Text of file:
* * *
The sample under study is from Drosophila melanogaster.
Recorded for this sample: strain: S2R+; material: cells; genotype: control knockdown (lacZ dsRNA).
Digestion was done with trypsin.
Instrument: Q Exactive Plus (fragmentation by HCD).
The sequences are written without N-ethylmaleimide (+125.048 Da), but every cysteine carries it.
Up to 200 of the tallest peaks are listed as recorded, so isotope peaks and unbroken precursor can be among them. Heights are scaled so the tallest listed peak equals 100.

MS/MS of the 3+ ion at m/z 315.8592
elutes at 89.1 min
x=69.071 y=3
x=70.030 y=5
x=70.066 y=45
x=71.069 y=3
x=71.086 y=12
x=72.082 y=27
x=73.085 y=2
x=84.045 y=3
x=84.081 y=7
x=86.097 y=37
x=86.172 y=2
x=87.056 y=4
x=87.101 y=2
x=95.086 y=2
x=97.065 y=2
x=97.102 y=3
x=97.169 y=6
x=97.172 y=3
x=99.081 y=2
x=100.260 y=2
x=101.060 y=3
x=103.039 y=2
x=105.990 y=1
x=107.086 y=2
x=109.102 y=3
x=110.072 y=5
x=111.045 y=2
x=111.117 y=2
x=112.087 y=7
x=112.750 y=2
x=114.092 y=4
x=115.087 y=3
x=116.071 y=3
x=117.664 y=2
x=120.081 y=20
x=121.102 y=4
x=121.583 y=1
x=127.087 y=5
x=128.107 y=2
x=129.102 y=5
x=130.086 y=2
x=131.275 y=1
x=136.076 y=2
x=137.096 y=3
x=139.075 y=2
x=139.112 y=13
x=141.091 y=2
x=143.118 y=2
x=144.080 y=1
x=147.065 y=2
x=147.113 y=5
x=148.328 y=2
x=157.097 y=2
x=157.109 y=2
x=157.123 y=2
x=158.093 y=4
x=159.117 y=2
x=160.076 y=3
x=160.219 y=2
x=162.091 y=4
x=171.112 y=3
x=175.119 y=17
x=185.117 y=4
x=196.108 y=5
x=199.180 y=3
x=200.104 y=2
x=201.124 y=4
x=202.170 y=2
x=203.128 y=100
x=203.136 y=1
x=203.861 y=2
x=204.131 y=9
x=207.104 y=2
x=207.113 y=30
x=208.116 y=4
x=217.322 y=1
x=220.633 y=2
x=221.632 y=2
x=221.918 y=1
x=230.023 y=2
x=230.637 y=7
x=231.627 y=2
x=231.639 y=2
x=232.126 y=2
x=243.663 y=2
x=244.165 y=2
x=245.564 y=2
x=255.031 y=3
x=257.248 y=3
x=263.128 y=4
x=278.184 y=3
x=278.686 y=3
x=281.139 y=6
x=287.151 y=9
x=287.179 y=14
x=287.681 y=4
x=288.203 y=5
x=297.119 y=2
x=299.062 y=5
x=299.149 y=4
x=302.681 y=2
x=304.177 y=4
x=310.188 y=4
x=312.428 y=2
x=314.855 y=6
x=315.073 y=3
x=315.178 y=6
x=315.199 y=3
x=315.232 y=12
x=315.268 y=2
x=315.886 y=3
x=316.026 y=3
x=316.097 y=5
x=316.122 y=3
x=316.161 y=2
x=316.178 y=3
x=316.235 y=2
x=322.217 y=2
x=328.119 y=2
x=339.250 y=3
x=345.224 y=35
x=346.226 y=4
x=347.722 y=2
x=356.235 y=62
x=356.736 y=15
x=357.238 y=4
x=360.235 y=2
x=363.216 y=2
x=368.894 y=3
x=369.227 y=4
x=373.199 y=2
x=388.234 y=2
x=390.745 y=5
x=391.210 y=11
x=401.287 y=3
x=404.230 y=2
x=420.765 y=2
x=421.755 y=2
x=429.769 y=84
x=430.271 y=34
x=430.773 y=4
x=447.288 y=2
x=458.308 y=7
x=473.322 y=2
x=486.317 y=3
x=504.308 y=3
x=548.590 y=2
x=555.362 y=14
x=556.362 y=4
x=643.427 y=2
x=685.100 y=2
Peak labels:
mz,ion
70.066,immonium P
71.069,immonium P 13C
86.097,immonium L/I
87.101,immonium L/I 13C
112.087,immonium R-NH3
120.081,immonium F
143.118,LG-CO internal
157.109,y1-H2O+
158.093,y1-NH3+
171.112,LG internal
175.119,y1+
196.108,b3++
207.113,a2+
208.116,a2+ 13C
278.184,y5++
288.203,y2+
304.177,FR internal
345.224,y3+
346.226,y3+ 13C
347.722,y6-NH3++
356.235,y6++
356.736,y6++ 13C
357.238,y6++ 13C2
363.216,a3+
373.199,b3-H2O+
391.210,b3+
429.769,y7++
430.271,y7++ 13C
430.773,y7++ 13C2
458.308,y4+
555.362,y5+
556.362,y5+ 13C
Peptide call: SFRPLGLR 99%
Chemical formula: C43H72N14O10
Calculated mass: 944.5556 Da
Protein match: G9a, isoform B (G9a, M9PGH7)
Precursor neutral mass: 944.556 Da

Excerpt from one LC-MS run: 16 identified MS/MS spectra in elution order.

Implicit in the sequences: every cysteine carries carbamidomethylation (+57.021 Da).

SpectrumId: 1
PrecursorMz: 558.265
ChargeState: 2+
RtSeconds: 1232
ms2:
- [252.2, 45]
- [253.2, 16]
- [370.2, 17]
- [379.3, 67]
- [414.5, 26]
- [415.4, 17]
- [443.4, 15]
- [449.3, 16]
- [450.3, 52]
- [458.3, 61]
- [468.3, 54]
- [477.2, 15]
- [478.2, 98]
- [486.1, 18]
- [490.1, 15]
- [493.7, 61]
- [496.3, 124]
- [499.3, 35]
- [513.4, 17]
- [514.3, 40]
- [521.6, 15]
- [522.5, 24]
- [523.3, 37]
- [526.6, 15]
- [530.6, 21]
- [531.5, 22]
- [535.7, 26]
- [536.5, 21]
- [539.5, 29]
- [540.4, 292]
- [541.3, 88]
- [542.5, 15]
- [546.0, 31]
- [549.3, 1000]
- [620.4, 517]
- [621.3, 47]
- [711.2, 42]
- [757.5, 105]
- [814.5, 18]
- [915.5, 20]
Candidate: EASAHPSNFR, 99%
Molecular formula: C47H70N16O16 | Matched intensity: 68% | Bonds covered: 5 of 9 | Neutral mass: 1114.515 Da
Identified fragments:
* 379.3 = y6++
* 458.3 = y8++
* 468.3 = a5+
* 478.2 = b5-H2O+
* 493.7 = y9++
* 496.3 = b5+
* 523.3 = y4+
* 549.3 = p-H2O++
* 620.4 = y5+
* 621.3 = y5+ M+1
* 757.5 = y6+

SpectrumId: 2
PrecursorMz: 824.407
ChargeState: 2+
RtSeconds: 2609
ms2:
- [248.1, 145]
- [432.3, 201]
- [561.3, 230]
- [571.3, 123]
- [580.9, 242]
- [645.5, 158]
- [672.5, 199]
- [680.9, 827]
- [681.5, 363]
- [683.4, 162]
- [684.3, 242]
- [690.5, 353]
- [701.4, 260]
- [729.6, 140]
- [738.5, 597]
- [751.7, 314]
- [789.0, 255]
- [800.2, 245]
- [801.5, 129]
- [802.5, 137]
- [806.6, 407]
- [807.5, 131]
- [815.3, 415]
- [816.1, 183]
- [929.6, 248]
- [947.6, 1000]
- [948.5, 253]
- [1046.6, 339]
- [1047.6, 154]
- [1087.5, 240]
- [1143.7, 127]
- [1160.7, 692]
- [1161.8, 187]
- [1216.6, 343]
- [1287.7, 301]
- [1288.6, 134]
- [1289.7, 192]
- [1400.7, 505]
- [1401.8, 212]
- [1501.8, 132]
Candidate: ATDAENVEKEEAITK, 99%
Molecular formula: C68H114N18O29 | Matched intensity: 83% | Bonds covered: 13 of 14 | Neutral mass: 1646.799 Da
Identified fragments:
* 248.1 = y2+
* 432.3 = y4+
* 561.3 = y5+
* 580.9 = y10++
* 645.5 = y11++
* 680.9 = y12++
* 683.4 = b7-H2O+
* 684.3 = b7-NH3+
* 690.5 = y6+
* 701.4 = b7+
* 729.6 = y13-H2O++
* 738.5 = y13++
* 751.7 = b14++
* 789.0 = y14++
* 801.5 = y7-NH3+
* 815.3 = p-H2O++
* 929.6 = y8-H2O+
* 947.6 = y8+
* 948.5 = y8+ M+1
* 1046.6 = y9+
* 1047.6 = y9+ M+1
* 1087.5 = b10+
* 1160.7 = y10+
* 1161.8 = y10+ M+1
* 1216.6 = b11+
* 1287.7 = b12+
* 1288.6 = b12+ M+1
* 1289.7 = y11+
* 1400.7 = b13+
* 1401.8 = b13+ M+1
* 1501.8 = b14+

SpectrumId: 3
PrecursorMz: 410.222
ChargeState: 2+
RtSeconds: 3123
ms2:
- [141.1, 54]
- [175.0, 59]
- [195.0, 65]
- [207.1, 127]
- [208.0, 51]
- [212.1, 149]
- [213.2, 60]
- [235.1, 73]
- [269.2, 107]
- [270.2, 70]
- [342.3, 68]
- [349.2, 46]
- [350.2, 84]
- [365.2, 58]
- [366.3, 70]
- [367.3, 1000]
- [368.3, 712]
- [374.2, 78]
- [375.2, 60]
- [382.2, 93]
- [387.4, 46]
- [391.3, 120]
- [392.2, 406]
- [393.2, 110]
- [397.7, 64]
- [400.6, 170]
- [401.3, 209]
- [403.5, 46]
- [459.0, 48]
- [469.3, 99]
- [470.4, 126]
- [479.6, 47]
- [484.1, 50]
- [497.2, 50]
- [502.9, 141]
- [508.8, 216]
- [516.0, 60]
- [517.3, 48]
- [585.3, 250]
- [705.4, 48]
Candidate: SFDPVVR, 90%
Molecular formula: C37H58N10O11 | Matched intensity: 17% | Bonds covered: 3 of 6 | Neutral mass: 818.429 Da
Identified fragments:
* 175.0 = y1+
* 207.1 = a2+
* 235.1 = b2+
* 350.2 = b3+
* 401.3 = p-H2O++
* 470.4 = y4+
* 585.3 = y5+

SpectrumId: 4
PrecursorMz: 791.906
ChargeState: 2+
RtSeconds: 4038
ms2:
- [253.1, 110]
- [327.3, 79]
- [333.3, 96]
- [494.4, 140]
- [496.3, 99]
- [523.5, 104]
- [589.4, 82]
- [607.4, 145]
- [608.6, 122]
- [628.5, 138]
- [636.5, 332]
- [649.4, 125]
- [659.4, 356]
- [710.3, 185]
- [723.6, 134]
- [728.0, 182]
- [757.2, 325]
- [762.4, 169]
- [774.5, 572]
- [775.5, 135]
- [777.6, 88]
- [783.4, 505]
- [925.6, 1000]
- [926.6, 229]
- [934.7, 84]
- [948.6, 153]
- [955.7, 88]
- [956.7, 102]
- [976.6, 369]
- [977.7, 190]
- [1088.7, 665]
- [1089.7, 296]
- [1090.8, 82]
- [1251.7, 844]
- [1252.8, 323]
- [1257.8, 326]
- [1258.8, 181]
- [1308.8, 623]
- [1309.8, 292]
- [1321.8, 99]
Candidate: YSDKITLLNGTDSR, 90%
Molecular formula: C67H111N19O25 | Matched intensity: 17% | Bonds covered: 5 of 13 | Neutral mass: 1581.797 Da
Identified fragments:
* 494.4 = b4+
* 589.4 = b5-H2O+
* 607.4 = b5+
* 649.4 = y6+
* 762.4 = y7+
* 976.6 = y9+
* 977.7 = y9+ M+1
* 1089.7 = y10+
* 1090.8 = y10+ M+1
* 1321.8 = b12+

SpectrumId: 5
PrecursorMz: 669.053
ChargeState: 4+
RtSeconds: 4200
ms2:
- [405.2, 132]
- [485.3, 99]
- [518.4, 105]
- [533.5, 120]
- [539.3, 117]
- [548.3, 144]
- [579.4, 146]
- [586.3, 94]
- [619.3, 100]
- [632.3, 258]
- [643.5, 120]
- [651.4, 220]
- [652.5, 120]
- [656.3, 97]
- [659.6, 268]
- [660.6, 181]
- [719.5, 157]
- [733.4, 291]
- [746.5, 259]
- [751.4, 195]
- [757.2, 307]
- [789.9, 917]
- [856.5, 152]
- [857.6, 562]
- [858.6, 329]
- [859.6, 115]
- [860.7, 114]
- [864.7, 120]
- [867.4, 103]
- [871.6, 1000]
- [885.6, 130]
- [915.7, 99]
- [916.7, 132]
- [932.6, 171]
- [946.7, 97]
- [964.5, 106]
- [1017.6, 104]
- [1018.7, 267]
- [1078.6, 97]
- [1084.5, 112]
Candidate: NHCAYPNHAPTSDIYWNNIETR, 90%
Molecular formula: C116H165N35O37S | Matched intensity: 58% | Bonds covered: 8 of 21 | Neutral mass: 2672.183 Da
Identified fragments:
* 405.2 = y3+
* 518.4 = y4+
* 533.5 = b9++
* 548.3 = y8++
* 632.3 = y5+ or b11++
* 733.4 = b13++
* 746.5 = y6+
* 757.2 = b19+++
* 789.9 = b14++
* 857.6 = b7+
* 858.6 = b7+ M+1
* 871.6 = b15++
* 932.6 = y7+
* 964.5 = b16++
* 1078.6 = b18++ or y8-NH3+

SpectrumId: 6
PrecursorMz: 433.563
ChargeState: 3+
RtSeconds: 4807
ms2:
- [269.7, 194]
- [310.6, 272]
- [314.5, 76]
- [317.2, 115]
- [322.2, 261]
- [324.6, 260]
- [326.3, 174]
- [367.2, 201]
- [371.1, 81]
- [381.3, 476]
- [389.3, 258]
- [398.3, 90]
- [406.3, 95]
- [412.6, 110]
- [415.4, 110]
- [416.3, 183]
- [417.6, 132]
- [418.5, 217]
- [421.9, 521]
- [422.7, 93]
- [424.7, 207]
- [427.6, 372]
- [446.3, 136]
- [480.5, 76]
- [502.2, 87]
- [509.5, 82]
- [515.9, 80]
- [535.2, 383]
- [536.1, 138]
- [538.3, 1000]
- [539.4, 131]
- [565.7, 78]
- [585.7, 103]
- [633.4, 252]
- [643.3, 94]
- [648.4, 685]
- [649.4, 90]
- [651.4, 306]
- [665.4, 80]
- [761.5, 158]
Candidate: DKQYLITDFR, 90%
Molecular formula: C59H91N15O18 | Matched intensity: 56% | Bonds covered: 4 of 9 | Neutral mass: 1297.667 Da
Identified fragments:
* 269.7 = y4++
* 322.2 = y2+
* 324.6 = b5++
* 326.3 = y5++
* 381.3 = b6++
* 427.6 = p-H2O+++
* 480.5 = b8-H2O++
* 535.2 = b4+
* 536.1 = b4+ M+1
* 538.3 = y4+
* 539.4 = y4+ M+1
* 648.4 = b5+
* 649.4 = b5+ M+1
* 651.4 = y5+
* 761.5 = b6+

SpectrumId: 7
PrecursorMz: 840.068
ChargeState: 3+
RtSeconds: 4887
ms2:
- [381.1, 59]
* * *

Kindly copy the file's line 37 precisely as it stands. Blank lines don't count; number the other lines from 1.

x=112.087 y=7